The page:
In 2008, my entire family went on a vacation. My grandparents boarded the plane with their children, in-laws, and grandchildren. My grandmother jokes about it now: “It’s a good thing the plane didn’t go down. Who would get my stuff?”
When you come in to have a will done up, you probably have a pretty good idea of who you want to leave your property to. What you might not be prepared for is when we start asking the follow-up question: What happens if they die first?
If I am helping you with your will, chances are, you’re going to hear that exact story about my grandmother. Having an alternate personal representative (aka an executor) or two, and alternate beneficiaries will help ensure you retain control over where your property goes when you pass.
Say, for example, you leave $500 to “Taylor” in your will. Taylor would be a non-residuary beneficiary who receives a specific gift. However, if Taylor dies before you, the $500 would go to:
a) Your named alternate beneficiary for that gift;
b) If no alternate beneficiary is named, and Taylor is your descendent, then to Taylor’s children if Taylor is your child;
c) If Taylor is not your descendant or doesn’t have children, then the gift falls into the residue of the estate and is distributed among the surviving residuary beneficiaries; and
d) If you have no residuary beneficiaries, then as if you died without a will (an “intestacy” – see explanation below).
Your residuary beneficiaries are the people who will receive the remainder of your property once your personal representative has paid all debts and expenses of the estate, and given out the specific things you have gifted to certain people.
If you don’t have a will when you die, then you are “intestate.” If you die intestate, the government has laws to determine who will receive your property. These laws were drafted to try and leave your property in the way an average person would most likely want it left, but might not reflect your actual wishes, which is why it is so important to have a valid will.
For example, if you passed away with no will and had a spouse/partner (“spouse”) but no children, then your spouse would receive all of your property (regardless of how long you have been married)*. Things could change if you have children. If your children are also your spouse’s children, then your spouse would still receive your property upon your death. However, if you have children from a previous relationship and pass away without a will, then your current spouse may have to share your property with your children, depending on the net value (what is actually available to distribute to beneficiaries after the payment of all debts and expenses) of your estate.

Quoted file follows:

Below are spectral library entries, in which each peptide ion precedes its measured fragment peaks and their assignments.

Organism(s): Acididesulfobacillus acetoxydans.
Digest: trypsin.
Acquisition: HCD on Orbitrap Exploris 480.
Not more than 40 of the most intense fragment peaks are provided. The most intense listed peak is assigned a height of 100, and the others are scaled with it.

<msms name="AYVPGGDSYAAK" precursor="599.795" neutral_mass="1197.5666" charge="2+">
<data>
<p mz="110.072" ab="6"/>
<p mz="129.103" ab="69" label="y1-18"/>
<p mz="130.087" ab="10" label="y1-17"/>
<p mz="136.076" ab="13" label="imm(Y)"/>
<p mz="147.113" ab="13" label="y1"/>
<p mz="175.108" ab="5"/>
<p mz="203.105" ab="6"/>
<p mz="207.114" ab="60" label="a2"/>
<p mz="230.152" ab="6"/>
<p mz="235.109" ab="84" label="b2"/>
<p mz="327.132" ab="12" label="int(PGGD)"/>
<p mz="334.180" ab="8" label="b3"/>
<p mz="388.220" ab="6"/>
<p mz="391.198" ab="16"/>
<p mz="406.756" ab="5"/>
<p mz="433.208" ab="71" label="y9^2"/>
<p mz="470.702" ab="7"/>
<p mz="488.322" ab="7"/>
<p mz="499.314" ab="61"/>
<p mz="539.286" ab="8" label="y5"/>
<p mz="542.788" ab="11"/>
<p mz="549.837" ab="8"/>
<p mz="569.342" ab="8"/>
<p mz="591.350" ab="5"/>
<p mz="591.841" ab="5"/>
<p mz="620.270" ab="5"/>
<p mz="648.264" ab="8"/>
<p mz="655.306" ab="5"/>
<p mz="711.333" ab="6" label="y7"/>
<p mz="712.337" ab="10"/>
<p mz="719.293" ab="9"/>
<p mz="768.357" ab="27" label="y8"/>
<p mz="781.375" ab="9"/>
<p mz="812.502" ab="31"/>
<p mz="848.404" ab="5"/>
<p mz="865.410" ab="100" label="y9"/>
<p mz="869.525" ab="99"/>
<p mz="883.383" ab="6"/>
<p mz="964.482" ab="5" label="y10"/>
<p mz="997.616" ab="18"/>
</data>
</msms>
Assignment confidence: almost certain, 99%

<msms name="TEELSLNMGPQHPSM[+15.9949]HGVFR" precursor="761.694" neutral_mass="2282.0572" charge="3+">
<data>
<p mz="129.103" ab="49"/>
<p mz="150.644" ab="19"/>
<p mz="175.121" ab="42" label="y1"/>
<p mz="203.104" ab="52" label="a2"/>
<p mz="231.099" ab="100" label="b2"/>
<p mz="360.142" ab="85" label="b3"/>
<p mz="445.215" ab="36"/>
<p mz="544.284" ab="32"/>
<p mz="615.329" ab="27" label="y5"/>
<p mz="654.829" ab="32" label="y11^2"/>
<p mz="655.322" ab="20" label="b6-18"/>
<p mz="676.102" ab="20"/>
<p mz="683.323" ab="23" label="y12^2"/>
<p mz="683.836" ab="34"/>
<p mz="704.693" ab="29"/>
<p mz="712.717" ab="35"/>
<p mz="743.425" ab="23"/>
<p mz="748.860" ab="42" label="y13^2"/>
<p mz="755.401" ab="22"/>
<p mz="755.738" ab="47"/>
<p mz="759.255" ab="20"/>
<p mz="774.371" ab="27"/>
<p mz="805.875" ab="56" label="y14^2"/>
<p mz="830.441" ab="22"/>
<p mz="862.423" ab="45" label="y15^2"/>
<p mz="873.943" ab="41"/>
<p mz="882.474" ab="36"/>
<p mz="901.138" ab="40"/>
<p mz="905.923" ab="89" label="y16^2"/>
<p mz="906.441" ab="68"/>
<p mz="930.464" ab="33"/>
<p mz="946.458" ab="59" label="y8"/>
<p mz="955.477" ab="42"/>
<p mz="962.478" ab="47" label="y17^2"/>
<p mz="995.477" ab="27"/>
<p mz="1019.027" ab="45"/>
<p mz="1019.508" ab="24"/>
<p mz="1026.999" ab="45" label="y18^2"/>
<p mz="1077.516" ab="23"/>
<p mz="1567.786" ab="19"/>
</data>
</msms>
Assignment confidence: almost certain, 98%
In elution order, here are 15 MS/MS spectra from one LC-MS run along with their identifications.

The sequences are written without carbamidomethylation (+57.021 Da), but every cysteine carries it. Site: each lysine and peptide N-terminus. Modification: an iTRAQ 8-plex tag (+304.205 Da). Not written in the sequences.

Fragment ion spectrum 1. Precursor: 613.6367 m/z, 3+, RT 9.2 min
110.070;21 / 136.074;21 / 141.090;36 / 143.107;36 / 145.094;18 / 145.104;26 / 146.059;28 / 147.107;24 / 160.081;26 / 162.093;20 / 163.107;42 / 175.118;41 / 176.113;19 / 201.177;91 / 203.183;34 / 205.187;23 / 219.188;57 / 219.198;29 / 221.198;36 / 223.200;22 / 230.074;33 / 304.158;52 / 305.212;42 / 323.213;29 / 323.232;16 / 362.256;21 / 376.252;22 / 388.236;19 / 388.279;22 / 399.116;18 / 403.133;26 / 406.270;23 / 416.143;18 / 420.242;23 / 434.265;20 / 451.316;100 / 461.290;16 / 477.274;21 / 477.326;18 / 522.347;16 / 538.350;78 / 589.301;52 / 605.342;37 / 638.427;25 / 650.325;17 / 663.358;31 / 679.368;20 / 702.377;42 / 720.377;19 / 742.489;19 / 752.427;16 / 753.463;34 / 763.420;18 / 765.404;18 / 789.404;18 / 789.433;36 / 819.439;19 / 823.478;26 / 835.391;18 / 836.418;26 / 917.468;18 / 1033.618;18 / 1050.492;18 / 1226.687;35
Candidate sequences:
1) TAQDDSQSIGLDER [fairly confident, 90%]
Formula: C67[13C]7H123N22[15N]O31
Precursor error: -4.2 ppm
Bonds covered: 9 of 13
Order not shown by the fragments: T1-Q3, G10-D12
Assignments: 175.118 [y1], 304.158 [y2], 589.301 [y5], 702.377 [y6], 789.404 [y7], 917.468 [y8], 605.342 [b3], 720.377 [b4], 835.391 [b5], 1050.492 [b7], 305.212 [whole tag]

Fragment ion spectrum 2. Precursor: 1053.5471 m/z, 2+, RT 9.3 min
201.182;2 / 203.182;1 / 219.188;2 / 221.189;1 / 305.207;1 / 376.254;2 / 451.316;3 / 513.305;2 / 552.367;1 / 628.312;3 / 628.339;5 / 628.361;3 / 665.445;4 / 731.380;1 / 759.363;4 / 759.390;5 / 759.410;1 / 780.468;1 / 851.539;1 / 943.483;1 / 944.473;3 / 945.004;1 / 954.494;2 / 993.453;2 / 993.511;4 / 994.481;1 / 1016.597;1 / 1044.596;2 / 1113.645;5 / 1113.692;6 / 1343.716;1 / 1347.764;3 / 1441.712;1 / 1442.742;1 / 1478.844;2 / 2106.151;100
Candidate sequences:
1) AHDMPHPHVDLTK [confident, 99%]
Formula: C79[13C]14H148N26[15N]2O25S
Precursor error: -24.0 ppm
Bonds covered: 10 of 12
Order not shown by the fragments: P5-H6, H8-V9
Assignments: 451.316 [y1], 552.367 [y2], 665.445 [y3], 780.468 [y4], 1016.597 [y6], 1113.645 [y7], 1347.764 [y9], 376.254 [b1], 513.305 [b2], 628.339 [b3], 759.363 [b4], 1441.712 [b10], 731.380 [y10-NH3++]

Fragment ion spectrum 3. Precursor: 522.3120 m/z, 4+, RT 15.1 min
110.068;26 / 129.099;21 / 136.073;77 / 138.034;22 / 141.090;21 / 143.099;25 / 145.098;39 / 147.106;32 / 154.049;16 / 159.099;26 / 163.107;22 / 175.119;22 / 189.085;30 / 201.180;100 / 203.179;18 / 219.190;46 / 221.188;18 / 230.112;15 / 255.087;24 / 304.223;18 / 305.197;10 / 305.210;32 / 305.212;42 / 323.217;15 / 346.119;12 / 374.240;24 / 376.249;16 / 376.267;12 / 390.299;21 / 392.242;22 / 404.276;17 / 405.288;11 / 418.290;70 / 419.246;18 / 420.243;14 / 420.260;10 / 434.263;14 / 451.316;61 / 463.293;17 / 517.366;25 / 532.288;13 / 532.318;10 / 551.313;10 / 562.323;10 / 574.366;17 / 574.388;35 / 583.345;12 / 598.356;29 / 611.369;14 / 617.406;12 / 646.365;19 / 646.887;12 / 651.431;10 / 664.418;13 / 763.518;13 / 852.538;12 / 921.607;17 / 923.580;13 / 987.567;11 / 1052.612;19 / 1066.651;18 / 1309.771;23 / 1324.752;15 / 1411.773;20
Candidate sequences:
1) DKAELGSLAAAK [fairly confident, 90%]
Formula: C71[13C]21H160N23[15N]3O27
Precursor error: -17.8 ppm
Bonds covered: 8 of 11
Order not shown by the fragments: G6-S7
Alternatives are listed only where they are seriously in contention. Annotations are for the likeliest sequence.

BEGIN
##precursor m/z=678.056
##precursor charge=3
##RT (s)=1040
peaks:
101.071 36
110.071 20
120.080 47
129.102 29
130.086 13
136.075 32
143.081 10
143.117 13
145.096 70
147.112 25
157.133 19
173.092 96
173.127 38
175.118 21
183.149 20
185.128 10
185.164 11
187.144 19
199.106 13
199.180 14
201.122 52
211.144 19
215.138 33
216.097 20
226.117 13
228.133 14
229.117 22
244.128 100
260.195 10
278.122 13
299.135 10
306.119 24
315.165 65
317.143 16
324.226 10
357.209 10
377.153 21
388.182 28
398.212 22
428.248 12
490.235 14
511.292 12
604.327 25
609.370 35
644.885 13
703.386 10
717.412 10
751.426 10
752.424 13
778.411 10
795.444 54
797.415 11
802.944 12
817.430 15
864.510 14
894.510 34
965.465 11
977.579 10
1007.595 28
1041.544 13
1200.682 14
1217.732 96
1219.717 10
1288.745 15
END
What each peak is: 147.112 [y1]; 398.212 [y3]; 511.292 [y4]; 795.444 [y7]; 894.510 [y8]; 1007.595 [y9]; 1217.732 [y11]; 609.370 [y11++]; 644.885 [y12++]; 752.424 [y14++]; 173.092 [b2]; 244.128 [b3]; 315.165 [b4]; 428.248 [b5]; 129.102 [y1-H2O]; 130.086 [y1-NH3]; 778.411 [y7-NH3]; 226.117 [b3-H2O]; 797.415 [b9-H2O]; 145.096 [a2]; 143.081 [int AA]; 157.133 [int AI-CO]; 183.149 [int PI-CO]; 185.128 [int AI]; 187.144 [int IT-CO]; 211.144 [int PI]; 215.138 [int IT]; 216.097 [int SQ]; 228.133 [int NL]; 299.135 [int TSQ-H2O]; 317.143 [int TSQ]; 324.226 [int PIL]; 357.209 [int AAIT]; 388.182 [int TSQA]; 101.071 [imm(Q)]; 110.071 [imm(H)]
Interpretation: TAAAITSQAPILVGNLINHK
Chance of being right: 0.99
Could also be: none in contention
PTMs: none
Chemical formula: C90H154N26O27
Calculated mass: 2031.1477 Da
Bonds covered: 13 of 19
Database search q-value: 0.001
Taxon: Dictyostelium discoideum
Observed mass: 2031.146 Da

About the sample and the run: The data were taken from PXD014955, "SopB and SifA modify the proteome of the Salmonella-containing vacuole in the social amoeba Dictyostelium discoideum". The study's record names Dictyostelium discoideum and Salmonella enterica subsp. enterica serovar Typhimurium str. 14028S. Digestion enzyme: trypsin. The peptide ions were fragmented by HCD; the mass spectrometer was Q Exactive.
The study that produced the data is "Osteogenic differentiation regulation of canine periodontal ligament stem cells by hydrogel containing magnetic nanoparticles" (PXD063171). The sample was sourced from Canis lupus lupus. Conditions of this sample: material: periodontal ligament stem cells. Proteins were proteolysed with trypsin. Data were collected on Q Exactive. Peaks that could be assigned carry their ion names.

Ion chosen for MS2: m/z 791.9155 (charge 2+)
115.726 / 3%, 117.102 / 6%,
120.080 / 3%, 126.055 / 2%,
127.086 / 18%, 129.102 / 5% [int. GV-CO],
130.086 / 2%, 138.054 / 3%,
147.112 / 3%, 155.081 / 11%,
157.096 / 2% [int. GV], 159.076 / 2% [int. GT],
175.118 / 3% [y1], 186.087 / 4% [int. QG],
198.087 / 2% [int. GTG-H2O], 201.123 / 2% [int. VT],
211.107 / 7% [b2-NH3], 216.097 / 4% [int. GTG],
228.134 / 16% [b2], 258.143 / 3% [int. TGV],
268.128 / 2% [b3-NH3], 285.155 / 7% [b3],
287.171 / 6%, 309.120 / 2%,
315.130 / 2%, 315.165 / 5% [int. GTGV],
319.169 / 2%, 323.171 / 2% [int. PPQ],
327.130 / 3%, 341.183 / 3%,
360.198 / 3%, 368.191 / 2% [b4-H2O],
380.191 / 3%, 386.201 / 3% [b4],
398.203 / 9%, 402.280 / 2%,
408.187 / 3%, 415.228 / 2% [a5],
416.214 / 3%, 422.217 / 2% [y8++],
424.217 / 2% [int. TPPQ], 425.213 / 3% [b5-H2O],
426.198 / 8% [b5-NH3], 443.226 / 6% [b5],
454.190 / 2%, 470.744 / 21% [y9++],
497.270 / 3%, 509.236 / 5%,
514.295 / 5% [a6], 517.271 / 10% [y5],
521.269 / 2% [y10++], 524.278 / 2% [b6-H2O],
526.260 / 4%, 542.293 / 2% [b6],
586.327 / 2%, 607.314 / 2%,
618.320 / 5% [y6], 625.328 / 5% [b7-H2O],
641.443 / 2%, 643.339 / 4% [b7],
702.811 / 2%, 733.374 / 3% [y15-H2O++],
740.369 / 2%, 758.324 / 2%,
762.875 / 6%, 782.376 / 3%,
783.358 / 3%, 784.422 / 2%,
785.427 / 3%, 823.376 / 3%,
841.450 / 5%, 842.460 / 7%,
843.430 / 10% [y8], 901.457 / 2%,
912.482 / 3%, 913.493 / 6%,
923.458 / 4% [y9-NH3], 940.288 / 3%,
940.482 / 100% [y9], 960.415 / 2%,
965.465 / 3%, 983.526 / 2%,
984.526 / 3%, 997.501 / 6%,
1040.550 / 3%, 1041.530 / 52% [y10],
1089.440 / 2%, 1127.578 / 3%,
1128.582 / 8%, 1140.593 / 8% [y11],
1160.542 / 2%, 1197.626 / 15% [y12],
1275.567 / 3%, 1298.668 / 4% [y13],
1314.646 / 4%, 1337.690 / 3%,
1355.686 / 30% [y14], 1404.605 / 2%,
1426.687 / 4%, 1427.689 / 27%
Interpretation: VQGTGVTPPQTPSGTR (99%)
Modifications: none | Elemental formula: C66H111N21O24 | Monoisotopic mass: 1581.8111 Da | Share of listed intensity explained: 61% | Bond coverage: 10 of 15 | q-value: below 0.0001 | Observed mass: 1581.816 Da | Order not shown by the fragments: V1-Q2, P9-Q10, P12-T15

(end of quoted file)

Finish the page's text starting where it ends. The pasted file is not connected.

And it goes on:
If you don’t have a current partner and/or don’t have children, the law will follow your family tree in a specific pattern to find other family members to inherit your property. This pattern gives priority to certain family members to inherit before others, based on the closeness of the relationship — your parents would inherit before your siblings, but your siblings would inherit before your grandparents.
While many people hope to one day hear news that they inherited money from a long lost and far removed relative, the legislation in Alberta only takes this so far. Anyone that is more than four degrees of separation away from you would not receive anything. If there is no one within the legislation that can inherit your property, then it would ultimately “vest in the Crown” and the government would step in.
Please keep in mind that the law regarding wills and the distribution of estates is provincial in nature, meaning that it can, and sometimes is, different in other provinces. If you or a loved one live in another province, please ensure that you seek legal advice from a lawyer who practices in this area of law in that province.
As for my grandmother, I would hope her next lawyer asked her what she wanted to happen in the case of a common disaster or family tragedy, and ensured that her documents were drafted in accordance with her wishes.
While we hope this information was useful, it is not legal advice. If you wish to discuss estate planning or updating your will, please give our office a call!
* a distribution to a spouse or adult interdependent partner may be different if you and your spouse or partner were separated for a period of time prior to your death
Cheyla Lachowsky graduated with her law degree from the University of Alberta in 2020. She returned to her hometown of Stettler to complete her articles with Schnell Hardy Jones LLP. During law school she volunteered with the Pro Bono Students Canada (PBSC) Wills Clinic.